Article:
George Eliot's Zionist Novel - 1876
Daniel Deronda - George Eliot's Zionist Novel - 1876
"Something of that kind."
"The bride objects to me. I hope she will make up to you for the want of my services."
"I can't help your being so damnably disagreeable to women," said Grandcourt, in soothing apology.
"To one woman, if you please."
"It makes no difference since she is the one in question."
"I suppose I am not to be turned adrift after fifteen years without some provision."
"You must have saved something out of me."
"Deuced little. I have often saved something for you."
"You can have three hundred a year. But you must live in town and be ready to look after things when I want you. I shall be rather hard up."
"If you are not going to be at Ryelands this winter, I might run down there and let you know how Swinton goes on."
"If you like. I don't care a toss where you are, so that you keep out of sight."
"Much obliged," said Lush, able to take the affair more easily than he had expected. He was supported by the secret belief that he should by-and-by be wanted as much as ever.
"Perhaps you will not object to packing up as soon as possible," said Grandcourt. "The Torringtons are coming, and Miss Harleth will be riding over here."
"With all my heart. Can't I be of use in going to Gadsmere."
"No. I am going myself."
"About your being rather hard up. Have you thought of that plan--"
"Just leave me alone, will you?" said Grandcourt, in his lowest audible tone, tossing his cigar into the fire, and rising to walk away.
He spent the evening in the solitude of the smaller drawing-room, where, with various new publications on the table of the kind a gentleman may like to have on hand without touching, he employed himself (as a philosopher might have done) in sitting meditatively on the sofa and abstaining from literature--political, comic, cynical, or romantic. In this way hours may pass surprisingly soon, without the arduous invisible chase of philosophy; not from love of thought, but from hatred of effort-- from a state of the inward world, something like premature age, where the need for action lapses into a mere image of what has been, is, and may or might be; where impulse is born and dies in a phantasmal world, pausing in rejection of even a shadowy fulfillment. That is a condition which often comes with whitening hair; and sometimes, too, an intense obstinacy and tenacity of rule, like the main trunk of an exorbitant egoism, conspicuous in proportion as the varied susceptibilities of younger years are stripped away.
But Grandcourt's hair, though he had not much of it, was of a fine, sunny blonde, and his moods were not entirely to be explained as ebbing energy. We mortals have a strange spiritual chemistry going on within us, so that a lazy stagnation or even a cottony milkiness may be preparing one knows not what biting or explosive material. The navvy waking from sleep and without malice heaving a stone to crush the life out of his still sleeping comrade, is understood to lack the trained motive which makes a character fairly calculable in its actions; but by a roundabout course even a gentleman may make of himself a chancy personage, raising an uncertainty as to what he may do next, that sadly spoils companionship.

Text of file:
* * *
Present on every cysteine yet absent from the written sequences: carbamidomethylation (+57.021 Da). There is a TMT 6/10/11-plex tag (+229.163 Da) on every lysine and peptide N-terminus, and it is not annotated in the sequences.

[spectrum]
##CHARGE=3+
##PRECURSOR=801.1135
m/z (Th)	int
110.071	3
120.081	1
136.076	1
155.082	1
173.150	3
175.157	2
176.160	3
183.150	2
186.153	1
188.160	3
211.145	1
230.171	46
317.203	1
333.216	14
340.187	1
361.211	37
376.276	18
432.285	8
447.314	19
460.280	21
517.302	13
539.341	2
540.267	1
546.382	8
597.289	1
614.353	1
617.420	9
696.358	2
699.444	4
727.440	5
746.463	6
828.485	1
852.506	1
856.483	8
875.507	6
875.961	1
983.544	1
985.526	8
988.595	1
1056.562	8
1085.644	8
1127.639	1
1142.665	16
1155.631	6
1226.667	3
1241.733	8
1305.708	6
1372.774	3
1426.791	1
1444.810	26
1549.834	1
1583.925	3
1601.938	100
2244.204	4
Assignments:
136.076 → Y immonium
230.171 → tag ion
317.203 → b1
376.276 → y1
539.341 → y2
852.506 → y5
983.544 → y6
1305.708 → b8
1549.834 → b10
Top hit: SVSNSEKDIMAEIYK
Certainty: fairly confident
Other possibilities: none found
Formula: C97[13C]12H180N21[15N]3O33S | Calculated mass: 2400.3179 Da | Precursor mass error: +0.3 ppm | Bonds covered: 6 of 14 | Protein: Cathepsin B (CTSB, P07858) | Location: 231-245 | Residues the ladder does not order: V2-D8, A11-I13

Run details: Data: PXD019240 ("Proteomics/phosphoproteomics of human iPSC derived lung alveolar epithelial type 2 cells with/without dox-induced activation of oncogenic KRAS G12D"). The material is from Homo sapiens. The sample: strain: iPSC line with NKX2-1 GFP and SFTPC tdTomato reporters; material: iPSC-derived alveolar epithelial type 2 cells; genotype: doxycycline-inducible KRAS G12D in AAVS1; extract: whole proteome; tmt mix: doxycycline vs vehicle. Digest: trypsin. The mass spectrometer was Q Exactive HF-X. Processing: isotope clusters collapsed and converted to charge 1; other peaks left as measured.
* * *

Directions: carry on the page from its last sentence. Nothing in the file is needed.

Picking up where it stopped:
Grandcourt's thoughts this evening were like the circlets one sees in a dark pool, continually dying out and continually started again by some impulse from below the surface. The deeper central impulse came from the image of Gwendolen; but the thoughts it stirred would be imperfectly illustrated by a reference to the amatory poets of all ages. It was characteristic that he got none of his satisfaction from the belief that Gwendolen was in love with him; and that love had overcome the jealous resentment which had made her run away from him. On the contrary, he believed that this girl was rather exceptional in the fact that, in spite of his assiduous attention to her, she was not in love with him; and it seemed to him very likely that if it had not been for the sudden poverty which had come over her family, she would not have accepted him. From the very first there had been an exasperating fascination in the tricksiness with which she had--not met his advances, but--wheeled away from them. She had been brought to accept him in spite of everything--brought to kneel down like a horse under training for the arena, though she might have an objection to it all the while. On the whole, Grandcourt got more pleasure out of this notion than he could have done out of winning a girl of whom he was sure that she had a strong inclination for him personally. And yet this pleasure in mastering reluctance flourished along with the habitual persuasion that no woman whom he favored could be quite indifferent to his personal influence; and it seemed to him not unlikely that by-and-by Gwendolen might be more enamored of him than he of her. In any case, she would have to submit; and he enjoyed thinking of her as his future wife, whose pride and spirit were suited to command every one but himself. He had no taste for a woman who was all tenderness to him, full of petitioning solicitude and willing obedience. He meant to be master of a woman who would have liked to master him, and who perhaps would have been capable of mastering another man.
Lush, having failed in his attempted reminder to Grandcourt, thought it well to communicate with Sir Hugo, in whom, as a man having perhaps interest enough to command the bestowal of some place where the work was light, gentlemanly, and not ill-paid, he was anxious to cultivate a sense of friendly obligation, not feeling at all secure against the future need of such a place. He wrote the following letter, and addressed it to Park Lane, whither he knew the family had returned from Leubronn:--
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